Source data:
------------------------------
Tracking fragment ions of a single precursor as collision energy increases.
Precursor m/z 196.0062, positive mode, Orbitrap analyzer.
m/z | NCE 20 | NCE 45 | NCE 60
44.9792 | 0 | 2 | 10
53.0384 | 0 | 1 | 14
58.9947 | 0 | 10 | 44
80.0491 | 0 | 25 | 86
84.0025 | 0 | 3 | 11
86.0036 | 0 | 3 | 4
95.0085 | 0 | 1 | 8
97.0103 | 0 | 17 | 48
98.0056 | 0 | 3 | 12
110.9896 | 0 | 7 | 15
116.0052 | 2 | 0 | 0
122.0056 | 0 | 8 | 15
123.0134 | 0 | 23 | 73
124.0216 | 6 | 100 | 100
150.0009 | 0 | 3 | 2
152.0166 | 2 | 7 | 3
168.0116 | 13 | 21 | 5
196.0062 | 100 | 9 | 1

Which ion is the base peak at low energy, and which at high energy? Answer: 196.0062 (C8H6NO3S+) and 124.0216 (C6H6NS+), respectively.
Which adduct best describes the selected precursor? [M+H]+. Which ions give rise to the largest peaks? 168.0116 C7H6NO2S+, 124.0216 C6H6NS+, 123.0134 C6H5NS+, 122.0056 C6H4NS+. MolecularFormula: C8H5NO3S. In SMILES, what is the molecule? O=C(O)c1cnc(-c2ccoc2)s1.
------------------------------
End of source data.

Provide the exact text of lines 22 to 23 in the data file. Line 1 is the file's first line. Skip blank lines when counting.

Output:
Which ion is the base peak at low energy, and which at high energy? Answer: 196.0062 (C8H6NO3S+) and 124.0216 (C6H6NS+), respectively.
Which adduct best describes the selected precursor? [M+H]+. Which ions give rise to the largest peaks? 168.0116 C7H6NO2S+, 124.0216 C6H6NS+, 123.0134 C6H5NS+, 122.0056 C6H4NS+. MolecularFormula: C8H5NO3S. In SMILES, what is the molecule? O=C(O)c1cnc(-c2ccoc2)s1.